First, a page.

DXing the Islamic Republic

Ivalo Riverfront
Fall colors on the Ivalo River

Iranian stations have often been treated as notorious indicators of poor propagation: if nothing else is audible, at least there are Iranians. Very few AM DXers in Europe have seriously tried to monitor and log Iranian AM stations. Yet the country is fairly large and it has an impressive amount of regional stations which can be heard with their own programming. They tend to identify promptly at the hour (30 minutes past the hour UTC), but many of them are far from easy catches. So, Iranian stations deserve to be taken more seriously. And so we did.

Besides, during the solar maximum it is essential to be able to make a virtue of necessity, and focus not just on your favorite target but try to make sense of whatever happens to remain on the dial.

A toast to all the Iranian stations!

Sunday, October 16th was our first opportunity to take advantage of the 160-degree wire. At 1530 UTC (19:00 in Iran) conditions were not yet quite ripe for stations so far West, but 1630 UTC (20:00 in Iran), which is often the last top-of-the-hour to identify regional Iranian stations, we had an IRIB galore of an unprecedented scale.

Each evening at the same time, at 1630 UTC, we identified dozens of Iranian stations, many with regional programming, and many which we didn't even know to exist, some unlisted in the World Radio TV Handbook. To give you an idea of some exotic catches on this front, have you ever even heard about Radio Khorasan-e Jonubi from Birjand on 621 kHz or Radio Khorasan-e Shomali from Bojnourd on 873 kHz?

Iranians can be heard also in the early morning hours, but usually not quite as well. Also for Iran, just like any other direction, having the right Beverage antenna gives quite a boost to the signals.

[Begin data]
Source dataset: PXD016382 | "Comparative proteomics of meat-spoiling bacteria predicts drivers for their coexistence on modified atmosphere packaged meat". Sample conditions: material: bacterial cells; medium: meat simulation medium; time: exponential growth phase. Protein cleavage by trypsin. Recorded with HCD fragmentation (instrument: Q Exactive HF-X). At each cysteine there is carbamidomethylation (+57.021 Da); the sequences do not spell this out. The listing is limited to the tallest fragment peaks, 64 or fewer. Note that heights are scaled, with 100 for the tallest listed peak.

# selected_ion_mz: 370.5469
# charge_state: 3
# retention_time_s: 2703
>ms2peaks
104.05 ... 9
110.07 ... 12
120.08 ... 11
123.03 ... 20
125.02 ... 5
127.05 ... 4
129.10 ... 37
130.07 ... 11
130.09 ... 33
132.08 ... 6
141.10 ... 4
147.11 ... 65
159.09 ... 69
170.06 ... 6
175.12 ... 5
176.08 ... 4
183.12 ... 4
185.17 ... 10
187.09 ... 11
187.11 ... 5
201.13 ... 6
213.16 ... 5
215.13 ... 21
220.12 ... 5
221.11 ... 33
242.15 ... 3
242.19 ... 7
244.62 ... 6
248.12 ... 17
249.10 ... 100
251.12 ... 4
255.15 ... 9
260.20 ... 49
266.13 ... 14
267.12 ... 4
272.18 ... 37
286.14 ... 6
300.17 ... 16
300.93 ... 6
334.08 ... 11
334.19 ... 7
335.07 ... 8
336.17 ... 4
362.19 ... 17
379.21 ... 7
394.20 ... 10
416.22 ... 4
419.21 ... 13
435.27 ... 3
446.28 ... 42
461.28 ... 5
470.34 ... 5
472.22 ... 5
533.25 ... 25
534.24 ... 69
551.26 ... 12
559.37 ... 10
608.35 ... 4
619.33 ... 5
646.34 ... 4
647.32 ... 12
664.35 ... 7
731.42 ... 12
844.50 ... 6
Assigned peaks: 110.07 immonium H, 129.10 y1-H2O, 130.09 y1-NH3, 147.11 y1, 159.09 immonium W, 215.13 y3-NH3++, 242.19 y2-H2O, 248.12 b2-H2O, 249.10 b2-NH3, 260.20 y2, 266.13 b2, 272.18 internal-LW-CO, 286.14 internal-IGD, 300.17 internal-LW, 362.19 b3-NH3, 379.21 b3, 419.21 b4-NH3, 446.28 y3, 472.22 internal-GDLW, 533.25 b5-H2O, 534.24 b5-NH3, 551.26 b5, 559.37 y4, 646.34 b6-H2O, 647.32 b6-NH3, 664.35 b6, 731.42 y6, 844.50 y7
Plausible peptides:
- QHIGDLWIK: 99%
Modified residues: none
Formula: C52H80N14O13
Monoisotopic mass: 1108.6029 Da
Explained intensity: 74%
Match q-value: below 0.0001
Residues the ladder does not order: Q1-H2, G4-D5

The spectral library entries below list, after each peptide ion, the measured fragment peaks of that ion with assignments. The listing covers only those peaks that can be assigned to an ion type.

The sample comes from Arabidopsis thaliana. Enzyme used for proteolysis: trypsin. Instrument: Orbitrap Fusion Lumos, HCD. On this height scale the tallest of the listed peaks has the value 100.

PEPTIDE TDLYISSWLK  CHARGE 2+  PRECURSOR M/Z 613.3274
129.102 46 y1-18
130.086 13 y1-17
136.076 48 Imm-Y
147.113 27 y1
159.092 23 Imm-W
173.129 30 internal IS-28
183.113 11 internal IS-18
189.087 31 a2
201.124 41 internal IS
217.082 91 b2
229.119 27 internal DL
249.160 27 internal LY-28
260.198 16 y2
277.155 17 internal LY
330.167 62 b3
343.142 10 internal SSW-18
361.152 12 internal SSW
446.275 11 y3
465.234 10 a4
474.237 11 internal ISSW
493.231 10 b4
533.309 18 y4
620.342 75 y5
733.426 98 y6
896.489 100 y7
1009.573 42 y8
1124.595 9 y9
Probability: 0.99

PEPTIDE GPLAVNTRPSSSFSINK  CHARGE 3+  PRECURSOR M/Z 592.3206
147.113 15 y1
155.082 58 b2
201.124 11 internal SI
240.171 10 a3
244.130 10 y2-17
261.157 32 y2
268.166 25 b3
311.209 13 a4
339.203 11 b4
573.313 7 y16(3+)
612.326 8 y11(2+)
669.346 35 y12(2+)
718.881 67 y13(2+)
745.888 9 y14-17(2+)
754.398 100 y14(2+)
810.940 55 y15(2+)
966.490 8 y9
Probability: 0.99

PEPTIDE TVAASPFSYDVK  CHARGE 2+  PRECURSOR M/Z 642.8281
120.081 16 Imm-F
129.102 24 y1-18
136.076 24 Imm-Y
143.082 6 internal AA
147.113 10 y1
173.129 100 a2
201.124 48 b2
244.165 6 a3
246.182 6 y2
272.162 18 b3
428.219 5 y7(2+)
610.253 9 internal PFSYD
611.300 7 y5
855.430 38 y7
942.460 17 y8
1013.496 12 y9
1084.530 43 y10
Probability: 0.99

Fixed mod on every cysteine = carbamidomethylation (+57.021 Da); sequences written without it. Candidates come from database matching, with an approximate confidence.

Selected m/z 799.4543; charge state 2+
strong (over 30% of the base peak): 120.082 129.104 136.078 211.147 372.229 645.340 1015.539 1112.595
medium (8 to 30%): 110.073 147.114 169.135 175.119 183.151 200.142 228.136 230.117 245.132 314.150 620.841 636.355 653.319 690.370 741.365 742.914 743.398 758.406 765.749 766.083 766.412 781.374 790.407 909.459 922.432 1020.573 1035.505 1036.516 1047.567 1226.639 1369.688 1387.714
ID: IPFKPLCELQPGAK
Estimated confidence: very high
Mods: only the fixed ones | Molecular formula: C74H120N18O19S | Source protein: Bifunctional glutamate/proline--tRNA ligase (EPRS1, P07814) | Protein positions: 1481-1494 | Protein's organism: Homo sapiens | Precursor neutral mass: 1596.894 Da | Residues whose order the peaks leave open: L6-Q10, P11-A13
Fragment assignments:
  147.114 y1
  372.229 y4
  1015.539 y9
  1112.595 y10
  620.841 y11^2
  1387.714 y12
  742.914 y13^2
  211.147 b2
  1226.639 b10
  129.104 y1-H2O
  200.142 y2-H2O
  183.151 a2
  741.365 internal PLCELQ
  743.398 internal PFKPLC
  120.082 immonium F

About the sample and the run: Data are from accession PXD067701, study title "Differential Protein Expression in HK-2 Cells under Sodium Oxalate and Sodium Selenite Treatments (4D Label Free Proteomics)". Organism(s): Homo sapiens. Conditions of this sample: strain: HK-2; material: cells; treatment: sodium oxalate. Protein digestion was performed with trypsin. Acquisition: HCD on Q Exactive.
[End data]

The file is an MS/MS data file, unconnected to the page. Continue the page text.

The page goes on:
cabin interior
We decorated the cabin with an oversize souvenir from our trip to Bogotá, Colombia, a year earlier.

In addition to the Islamic Republic, most Arab countries happened to be located in the direction of our new antenna. We did get a few Africans as well, including Radio Veritas from South Africa on 576 kHz although conditions were never really auroral, opening the path straight south.

During AIH17 DXing was pretty much limited to 1500-1800 UTC in the evening and to the early morning hours until 0400 UTC in the morning. In the afternoons conditions favored a southern route, without much of Japan or northern China. Overall conditions during the morning peak were poor, but we managed to get a few new stations from both North and South America.

More Antennas Than Ever Before

After our improvements, Aihkiniemi now boast perhaps the most extensive antenna array ever available to DXers in Scandinavia. There are a total of 13 Beverage antennas, each roughly 1 kilometer in length, to choose from.

Grounding the 160-degree antenna
Jim hammering a grounding rod at the end of the new 160-degree antenna.